Computer Organization and Assembly Language Programming by James L. Peterson and Werner Rheinboldt (Auth.)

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By James L. Peterson and Werner Rheinboldt (Auth.)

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Generally, each computer manufacturer provides a collection of I/O devices which are specifically designed for use with its particular line of computers. 6 Block diagram of computer system and peripheral devices. are mainly incompatible with the I/O system of other computers. However, with a suitable interface, almost any device can be attached to any computer. Thus, there is a growing number of independent vendors of I/O devices. These inde­ pendent manufacturers often design their devices so that they are plug-to-plug compatible with a popular computing system (such as the IBM 360/370 system, or the PDP-11).

Because of the end-around carry, the properties of negative zero are the same as the properties of positive zero, as far as arithmetic is concerned. For example, 307 (octal) + ( - 0 ) on a 10-bit word is 0 0 1 1 0 0 0 1 1 1 + 1 1 1 1 1 1 1 1 1 1 1 0 0 1 1 0 0 0 1 1 0 + 1 0 0 1 1 0 0 0 1 1 1 end-around carry = 307 (octal) But the hardware to test for zero must check for both representations of zero, making it more complicated. Two's complement notation To correct the problem of negative zero, two's complement arithmetic is used.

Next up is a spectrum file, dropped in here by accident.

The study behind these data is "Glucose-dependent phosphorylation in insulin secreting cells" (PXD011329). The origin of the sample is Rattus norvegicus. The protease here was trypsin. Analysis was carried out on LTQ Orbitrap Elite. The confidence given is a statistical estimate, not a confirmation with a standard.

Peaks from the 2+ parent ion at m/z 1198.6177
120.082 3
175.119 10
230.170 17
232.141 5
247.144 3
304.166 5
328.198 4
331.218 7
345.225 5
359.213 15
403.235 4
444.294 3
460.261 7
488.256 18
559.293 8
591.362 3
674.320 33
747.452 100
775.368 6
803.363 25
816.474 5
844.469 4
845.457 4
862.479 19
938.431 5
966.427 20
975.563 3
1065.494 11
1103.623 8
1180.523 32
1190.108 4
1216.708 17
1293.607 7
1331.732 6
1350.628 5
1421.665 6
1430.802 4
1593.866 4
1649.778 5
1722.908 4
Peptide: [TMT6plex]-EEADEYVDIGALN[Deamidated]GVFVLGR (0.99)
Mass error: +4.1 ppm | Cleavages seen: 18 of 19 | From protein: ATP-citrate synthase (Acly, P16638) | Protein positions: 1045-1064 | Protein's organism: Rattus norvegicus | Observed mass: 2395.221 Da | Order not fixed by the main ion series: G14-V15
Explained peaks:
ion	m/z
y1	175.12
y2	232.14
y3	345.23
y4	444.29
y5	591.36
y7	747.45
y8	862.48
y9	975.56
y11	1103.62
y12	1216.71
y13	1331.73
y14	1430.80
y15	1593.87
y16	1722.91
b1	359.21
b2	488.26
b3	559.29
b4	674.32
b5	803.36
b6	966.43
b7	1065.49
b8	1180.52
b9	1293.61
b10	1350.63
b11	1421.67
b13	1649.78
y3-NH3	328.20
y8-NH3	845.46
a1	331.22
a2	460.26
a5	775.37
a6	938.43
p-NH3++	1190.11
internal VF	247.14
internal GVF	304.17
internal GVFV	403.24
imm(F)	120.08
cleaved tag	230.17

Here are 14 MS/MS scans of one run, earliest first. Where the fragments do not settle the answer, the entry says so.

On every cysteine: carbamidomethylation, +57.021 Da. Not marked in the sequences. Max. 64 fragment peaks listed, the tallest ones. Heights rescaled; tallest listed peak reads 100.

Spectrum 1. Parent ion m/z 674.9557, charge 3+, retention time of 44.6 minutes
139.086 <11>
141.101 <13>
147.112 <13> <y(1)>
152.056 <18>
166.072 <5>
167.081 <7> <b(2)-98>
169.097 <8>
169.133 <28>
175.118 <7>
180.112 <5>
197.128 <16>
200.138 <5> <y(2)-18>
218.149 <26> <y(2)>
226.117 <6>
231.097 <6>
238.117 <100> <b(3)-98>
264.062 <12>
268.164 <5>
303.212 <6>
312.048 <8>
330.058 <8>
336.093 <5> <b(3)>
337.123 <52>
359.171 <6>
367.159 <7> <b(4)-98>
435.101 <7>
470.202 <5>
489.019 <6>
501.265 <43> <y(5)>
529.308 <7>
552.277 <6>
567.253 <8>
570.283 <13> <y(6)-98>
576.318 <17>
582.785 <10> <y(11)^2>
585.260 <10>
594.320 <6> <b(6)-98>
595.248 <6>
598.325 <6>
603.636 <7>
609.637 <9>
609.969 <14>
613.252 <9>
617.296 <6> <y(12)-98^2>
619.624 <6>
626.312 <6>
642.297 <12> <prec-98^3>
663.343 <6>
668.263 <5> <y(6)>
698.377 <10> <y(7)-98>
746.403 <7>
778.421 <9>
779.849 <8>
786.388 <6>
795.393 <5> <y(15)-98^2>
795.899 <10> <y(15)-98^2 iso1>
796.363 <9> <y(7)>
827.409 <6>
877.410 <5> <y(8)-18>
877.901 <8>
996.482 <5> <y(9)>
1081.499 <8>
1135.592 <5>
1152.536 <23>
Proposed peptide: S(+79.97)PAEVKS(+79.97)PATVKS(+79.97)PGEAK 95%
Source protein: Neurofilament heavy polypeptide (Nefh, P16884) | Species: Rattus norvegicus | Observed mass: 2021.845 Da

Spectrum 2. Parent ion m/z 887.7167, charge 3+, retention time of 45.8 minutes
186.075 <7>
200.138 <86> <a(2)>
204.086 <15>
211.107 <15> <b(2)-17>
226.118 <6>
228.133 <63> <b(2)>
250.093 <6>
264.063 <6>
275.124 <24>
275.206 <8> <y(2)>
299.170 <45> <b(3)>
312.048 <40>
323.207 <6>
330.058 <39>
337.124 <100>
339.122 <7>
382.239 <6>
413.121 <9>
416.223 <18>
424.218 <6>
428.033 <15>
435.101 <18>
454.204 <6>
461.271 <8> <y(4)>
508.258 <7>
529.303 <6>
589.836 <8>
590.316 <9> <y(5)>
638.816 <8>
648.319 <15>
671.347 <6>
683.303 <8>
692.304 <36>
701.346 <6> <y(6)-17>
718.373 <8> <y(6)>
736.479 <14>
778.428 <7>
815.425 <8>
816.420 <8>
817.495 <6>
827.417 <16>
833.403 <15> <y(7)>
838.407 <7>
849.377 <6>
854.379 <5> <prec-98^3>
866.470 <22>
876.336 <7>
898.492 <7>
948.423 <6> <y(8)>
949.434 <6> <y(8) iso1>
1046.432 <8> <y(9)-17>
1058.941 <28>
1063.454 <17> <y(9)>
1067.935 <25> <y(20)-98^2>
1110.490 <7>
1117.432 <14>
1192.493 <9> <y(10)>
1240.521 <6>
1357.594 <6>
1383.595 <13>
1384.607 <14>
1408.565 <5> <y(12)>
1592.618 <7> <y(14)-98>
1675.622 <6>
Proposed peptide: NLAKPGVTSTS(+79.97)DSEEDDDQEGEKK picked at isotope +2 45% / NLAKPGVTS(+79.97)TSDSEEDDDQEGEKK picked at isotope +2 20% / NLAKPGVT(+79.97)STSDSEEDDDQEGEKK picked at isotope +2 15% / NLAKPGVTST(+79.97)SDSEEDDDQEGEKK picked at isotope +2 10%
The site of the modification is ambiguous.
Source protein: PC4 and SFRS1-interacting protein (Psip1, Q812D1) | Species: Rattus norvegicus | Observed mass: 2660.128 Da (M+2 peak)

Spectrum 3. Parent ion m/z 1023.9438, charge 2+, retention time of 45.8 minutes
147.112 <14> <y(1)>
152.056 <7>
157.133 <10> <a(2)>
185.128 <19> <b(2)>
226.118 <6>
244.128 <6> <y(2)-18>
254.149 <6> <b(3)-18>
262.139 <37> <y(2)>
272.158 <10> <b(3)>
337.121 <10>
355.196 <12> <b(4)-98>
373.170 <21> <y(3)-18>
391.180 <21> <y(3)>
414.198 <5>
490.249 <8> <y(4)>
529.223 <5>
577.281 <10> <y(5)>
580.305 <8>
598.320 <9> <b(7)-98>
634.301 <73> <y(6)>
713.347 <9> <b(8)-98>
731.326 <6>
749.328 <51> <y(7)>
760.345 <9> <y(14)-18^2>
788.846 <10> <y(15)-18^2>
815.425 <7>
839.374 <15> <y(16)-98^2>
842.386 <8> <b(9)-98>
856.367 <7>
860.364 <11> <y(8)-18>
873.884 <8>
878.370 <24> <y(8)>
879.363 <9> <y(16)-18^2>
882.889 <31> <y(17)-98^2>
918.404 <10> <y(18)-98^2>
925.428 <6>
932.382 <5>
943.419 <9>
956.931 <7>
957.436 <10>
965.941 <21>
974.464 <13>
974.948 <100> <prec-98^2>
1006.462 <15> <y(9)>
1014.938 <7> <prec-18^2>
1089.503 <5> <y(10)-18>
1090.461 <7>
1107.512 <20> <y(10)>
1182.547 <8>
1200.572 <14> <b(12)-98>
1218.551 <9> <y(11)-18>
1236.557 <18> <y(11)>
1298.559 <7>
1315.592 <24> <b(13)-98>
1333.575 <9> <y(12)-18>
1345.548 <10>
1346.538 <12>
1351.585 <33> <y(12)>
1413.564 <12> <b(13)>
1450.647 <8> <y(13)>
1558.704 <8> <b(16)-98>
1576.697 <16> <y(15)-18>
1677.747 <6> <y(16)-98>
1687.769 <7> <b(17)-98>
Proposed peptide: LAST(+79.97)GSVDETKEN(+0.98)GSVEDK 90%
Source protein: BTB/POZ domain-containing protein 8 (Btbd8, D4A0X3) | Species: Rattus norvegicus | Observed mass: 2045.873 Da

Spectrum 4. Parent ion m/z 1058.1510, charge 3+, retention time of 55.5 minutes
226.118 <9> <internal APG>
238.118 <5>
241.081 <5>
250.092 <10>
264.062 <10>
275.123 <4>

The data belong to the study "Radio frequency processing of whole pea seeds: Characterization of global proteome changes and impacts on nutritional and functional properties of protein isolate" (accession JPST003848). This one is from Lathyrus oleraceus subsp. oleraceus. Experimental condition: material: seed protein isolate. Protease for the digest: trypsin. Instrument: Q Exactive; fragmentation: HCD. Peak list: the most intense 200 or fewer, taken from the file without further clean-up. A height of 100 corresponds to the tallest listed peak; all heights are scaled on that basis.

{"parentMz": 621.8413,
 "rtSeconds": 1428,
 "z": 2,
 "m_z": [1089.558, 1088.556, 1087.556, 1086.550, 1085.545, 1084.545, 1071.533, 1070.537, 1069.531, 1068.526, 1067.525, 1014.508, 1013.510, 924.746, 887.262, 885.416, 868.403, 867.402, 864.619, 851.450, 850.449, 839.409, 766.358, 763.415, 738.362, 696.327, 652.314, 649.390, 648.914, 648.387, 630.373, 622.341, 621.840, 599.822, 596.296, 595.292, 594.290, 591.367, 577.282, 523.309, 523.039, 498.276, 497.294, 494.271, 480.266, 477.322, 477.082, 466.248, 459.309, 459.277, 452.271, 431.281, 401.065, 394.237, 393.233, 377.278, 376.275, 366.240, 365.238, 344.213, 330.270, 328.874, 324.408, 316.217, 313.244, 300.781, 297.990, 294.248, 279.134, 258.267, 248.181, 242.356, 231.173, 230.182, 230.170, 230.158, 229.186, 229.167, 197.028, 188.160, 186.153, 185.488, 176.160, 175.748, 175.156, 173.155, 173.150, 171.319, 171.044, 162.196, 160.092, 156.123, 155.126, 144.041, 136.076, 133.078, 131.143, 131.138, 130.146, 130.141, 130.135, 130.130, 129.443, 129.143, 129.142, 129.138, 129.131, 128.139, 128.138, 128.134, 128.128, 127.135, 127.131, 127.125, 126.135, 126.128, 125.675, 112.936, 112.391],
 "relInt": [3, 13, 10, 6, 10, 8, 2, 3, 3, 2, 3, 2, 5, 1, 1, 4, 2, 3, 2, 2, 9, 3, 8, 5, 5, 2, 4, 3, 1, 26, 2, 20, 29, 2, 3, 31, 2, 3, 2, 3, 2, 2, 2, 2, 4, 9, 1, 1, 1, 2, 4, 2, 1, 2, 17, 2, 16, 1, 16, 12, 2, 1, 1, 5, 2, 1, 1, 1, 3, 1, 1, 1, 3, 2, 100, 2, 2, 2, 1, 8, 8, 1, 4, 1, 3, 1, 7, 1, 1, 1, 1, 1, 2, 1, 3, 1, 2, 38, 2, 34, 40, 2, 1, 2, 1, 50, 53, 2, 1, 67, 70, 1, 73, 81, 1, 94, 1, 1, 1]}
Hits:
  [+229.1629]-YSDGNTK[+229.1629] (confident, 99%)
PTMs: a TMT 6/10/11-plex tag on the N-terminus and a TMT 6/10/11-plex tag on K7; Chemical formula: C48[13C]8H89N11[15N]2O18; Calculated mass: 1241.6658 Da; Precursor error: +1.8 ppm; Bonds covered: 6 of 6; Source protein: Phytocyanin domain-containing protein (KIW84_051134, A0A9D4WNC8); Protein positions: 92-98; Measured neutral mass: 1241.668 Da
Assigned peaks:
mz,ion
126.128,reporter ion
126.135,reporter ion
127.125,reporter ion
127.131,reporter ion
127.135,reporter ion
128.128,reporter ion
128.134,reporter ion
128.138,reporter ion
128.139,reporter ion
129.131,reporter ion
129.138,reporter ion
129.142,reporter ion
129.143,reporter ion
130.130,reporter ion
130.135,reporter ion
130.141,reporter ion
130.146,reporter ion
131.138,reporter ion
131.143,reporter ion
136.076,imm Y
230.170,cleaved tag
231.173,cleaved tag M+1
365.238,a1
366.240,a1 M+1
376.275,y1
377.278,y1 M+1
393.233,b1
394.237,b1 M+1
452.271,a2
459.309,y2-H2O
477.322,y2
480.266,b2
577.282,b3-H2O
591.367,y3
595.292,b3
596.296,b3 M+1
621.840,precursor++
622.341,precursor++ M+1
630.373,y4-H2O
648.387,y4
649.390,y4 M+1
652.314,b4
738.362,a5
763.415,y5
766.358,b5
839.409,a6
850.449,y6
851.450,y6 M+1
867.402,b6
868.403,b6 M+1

0. 101 x 24 = 1010 (base 2) = 10 (base 10). Since the original number was negative, the bit pattern given above represents - 1 0 (base 10). As another example, try 00111111110111100000000 . . 00 The sign is positive. The exponent is 01111111101 (base 2) = 1021 (base 10), which with a bias of 1024 gives a true exponent of —3. 111000. 0. 109375 (base 10). 111 x 2~3 as a floating point number. We could store it as 0. 0000000000111 x 27. Which representation do we use? All we are doing in the alternative definitions is introducing leading zeros.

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